In People v. North River Insurance Company, 2016 Cal. App. Unpub. LEXIS 5054 (Cal. App. July 7, 2016), the surety posted a $50,000 bond to secure the defendant’s release.  At the defendant’s first appearance, the trial court added a condition to the bond so that the defendant was prohibited from possessing dangerous weapons or any controlled substances.  The defendant subsequently failed to appear at a pretrial conference and the court held that the bond was forfeited.  After the expiration of the appearance period, the court entered summary judgment against the surety.  The surety did not appeal the summary judgment, but rather filed a motion to set aside the summary judgement as void.  The surety argued that the court improperly imposed conditions on the bond after the bond was posted, thereby increasing the risk to the surety and nullifying the bond.  Therefore, the court lacked jurisdiction to enter a forfeiture against the bond.  The trial court denied the motion to set aside the judgment.  The Court of Appeal held that contrary to the facts in the cases asserted by the surety, the court’s conditions in this case did not increase the risk that the defendant would fail to appear.  The Court of Appeal found that the conditions “had no apparent effect on the defendant’s lack of appearance.”  The Court affirmed the denial of the motion to set aside the summary judgement.  [Not published]

In People v. Indiana Lumbermens Mutual Insurance Company, 2016 Cal. App. Unpub. LEXIS 5090 (Cal. App. July 8, 2016), the Court of Appeal affirmed a trial court order denying the surety’s motion to set aside summary judgment of bond forfeiture.  The surety had posted a bail bond to secure the defendant’s release.  The defendant failed to appear at a hearing and the court clerk served an order of forfeiture on the surety.  Three days before the appearance period was set to expire, the surety moved for an extension of the appearance period.  The case was transferred to a different judge (Judge Doyle), who heard the motion.  During the hearing on the motion, the surety did not counter the government’s implication that the motion to extend was untimely.  However, the record did not explicitly indicate that Judge Doyle had held that the motion to extend was not timely filed.  The surety stated that it would submit to the court’s ruling and the court denied the motion to extend.  Subsequently, summary judgment was entered against the surety.  The surety then filed a motion to set aside the summary judgment.  It argued that Judge Doyle mistakenly ruled that the motion to extend was not timely filed and did not consider the merits of the motion.  Therefore, if the denial of the motion to extend was based on error (i.e. the motion to extend was untimely), the summary judgment was void.  The court concluded that Judge Doyle made no ruling that the extension motion was untimely.  The surety simply “submitted on the ruling of the court.”  It denied the motion to set aside the summary judgment.  The Court of Appeal found that the court’s conclusion in reviewing Judge Doyle’s ruling was reasonable and no abuse of discretion occurred. [Not published]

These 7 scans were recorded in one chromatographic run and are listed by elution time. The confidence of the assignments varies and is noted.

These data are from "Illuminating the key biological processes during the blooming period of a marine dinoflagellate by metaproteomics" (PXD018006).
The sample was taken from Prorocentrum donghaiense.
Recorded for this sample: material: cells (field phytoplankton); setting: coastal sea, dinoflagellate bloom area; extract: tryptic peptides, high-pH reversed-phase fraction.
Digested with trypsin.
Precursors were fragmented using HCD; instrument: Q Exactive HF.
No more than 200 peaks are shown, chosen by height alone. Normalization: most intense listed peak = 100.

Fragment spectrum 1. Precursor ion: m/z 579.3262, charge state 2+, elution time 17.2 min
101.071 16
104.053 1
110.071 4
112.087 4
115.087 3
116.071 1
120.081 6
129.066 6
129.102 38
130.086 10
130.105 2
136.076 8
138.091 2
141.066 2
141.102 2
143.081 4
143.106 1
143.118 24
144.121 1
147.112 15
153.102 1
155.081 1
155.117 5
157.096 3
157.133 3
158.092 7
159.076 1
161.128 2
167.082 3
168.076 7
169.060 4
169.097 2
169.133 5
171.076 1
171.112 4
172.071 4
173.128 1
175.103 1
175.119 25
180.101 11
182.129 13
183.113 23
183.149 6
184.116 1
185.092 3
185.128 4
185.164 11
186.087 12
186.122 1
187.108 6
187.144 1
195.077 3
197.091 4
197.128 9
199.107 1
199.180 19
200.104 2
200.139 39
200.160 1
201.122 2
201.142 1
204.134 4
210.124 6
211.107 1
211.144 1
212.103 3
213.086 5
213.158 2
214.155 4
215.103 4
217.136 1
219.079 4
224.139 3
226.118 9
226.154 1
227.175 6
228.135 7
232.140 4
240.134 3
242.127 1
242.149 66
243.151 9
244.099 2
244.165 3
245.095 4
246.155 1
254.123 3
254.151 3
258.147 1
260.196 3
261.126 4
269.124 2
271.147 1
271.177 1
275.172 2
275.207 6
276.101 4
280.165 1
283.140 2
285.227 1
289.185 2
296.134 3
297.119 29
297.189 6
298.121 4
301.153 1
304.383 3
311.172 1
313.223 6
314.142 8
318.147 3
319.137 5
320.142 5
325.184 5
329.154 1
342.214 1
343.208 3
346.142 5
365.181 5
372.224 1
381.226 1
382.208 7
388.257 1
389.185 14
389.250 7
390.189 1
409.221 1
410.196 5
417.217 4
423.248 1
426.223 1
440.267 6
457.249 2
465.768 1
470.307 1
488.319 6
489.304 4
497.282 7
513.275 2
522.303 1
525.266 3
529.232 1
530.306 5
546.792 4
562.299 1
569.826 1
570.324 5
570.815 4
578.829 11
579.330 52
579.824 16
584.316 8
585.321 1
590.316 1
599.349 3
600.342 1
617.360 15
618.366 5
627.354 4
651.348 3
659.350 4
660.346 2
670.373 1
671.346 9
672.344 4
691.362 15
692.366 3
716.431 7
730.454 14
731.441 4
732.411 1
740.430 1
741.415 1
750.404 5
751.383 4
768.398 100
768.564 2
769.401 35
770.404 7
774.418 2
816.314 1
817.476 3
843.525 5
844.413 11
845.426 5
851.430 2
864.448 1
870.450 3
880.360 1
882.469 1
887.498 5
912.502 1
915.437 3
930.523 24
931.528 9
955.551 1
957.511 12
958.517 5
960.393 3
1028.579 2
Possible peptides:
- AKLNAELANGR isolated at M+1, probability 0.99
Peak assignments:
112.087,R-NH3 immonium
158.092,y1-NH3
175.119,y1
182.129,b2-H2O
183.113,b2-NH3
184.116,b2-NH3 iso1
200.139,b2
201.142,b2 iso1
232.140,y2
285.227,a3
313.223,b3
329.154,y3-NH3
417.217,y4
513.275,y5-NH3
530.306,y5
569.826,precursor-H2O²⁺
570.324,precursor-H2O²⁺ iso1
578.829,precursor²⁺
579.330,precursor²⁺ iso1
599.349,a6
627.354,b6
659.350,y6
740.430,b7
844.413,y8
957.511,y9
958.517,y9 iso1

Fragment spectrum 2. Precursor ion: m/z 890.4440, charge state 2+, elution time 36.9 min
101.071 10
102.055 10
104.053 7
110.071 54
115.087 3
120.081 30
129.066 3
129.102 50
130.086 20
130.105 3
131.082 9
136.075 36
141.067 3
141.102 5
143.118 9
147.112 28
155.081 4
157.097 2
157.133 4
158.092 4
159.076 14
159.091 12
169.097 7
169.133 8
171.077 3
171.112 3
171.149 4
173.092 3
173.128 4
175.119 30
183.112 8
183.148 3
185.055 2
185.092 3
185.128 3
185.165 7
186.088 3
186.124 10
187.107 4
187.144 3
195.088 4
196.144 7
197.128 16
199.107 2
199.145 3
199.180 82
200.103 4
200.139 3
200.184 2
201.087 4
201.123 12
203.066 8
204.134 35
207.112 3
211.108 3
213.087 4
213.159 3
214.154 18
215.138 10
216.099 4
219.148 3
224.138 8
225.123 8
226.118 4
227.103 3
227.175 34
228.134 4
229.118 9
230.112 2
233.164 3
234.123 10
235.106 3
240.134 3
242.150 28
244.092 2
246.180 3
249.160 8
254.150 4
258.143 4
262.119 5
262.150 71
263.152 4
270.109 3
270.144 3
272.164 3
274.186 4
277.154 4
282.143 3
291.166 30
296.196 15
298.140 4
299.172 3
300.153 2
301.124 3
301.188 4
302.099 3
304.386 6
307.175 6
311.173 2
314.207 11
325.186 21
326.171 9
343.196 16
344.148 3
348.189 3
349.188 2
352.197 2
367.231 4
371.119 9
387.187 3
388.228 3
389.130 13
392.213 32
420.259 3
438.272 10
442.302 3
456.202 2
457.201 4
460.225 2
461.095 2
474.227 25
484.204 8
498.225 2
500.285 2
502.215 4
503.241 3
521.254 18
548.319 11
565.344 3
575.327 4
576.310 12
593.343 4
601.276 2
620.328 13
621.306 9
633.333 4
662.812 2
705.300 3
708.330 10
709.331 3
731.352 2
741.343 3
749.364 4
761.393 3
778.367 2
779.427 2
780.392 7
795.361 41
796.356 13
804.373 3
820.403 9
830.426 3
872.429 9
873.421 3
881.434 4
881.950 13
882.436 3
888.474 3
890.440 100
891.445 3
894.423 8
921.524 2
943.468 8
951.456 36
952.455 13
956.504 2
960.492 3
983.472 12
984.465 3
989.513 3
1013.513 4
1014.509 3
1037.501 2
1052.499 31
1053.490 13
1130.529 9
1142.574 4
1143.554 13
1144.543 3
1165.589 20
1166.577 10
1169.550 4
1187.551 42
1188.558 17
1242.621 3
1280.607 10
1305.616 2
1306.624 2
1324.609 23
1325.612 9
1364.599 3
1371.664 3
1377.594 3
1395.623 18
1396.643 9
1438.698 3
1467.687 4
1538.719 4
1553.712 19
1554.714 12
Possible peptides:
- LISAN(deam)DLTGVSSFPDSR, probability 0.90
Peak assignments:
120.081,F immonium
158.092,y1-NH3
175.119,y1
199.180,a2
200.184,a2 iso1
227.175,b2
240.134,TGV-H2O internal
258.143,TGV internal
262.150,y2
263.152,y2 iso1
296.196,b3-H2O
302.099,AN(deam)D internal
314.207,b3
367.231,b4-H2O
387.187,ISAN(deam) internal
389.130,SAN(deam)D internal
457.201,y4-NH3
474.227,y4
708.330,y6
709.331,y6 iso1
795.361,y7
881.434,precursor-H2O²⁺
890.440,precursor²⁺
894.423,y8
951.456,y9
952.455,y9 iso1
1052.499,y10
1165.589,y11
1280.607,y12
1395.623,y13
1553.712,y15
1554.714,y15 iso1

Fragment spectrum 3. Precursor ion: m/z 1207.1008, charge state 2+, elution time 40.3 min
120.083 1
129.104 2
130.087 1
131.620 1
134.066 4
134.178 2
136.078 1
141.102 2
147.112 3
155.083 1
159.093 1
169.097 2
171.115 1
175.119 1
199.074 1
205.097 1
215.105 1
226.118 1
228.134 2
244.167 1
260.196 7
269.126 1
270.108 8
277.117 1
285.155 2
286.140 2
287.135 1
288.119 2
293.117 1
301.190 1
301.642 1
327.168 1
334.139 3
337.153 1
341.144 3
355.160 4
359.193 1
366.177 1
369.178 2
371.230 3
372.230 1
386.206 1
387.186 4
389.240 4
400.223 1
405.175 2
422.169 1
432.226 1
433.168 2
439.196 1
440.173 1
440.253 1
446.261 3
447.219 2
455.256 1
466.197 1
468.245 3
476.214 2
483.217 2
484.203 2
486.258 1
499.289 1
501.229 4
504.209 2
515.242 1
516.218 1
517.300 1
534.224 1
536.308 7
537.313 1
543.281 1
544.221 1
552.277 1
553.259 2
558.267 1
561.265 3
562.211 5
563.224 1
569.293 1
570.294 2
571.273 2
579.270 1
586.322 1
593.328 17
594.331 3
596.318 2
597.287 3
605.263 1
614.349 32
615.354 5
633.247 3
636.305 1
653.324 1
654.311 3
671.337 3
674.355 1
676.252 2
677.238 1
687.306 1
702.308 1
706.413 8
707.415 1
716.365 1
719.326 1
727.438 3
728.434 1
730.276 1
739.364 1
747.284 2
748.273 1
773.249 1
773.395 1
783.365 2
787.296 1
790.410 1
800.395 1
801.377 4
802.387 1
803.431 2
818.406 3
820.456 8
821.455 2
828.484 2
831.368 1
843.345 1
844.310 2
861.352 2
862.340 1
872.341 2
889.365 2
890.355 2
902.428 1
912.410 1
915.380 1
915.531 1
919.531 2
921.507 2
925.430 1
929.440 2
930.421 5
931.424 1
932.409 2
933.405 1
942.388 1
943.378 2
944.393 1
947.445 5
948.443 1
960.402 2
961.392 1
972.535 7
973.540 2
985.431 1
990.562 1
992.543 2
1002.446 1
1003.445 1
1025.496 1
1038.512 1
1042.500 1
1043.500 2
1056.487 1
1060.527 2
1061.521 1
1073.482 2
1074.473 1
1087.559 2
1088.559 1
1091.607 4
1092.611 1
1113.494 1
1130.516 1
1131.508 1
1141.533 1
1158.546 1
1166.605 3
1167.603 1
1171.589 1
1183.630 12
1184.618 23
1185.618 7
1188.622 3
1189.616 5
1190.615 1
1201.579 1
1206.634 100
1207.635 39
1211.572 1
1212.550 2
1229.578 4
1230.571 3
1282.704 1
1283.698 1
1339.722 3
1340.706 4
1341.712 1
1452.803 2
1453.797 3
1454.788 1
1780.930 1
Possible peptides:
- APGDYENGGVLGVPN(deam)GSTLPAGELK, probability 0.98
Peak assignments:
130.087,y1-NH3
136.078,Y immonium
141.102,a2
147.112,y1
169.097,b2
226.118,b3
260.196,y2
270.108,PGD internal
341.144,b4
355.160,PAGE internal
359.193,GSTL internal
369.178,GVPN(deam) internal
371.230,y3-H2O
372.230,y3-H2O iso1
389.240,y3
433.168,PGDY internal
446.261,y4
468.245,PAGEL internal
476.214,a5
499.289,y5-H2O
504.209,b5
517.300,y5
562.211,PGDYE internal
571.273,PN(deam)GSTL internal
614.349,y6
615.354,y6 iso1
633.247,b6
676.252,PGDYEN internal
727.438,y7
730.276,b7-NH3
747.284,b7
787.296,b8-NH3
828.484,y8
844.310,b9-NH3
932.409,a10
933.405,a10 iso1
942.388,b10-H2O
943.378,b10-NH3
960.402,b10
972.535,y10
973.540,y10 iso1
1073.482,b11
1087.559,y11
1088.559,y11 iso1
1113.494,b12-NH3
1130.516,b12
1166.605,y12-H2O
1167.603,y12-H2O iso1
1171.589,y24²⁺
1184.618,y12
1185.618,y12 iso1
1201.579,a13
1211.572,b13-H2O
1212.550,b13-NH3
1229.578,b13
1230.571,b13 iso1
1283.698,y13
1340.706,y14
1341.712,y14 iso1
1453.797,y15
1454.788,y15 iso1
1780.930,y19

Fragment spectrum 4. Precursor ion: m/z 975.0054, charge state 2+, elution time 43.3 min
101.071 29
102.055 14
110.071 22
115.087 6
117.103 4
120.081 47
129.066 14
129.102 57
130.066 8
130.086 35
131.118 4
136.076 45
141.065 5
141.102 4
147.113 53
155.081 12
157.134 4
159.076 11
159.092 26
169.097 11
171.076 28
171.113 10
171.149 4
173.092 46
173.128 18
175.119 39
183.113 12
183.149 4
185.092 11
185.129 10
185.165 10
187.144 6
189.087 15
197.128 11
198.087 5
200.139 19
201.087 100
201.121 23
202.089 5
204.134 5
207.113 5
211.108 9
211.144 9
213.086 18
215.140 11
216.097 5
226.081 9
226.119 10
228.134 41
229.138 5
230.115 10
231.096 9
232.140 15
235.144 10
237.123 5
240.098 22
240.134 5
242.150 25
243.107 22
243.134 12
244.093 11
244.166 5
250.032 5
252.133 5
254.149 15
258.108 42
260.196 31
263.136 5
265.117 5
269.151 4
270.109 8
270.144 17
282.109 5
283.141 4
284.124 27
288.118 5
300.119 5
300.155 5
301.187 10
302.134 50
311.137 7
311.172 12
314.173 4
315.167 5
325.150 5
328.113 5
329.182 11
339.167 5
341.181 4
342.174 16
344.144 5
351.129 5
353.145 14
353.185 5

In Viele v. Peters, 2016 U.S. Dist. LEXIS 90053 (E.D. Ark. July 12, 2016), the Arkansas Professional Bail Bondsman Licensing Board (“Board”) suspended the license of a bail agent and seized money from a security deposit that she maintained at a bank.  The agent sued the Board for injunctive relief.  Apparently subsequent to the filing of the suit, the agent’s license was reinstated pursuant to a consent order.  The agent’s license was suspended again after the filing of the lawsuit.  The court held that the agent’s claim for injunctive relief (i.e. reinstatement of the license) was moot because the agent’s license was reinstated pursuant to the consent order.  As to the second suspension, the court found the second suspension was not related to any of the issues in the lawsuit and alleged in the complaint.  Therefore, the court held that it may not consider claims that are not based on events alleged in the complaint.  The court granted summary judgment for the Board with respect to claims for injunctive relief as to reinstatement.  With respect to the claim for reimbursement of the seized funds, the court granted summary judgment for the Board.  It held that the agent was seeking retroactive relief, which amount to an award of a money judgement. In such a case, the Eleventh Amendment deprives a federal court of jurisdiction to award a money judgment against a state.  The court declined to exercise supplemental jurisdiction over the remaining state law claims.  The court dismissed the claims for injunctive relief against the Board with prejudice.  The state law claims were dismissed without prejudice.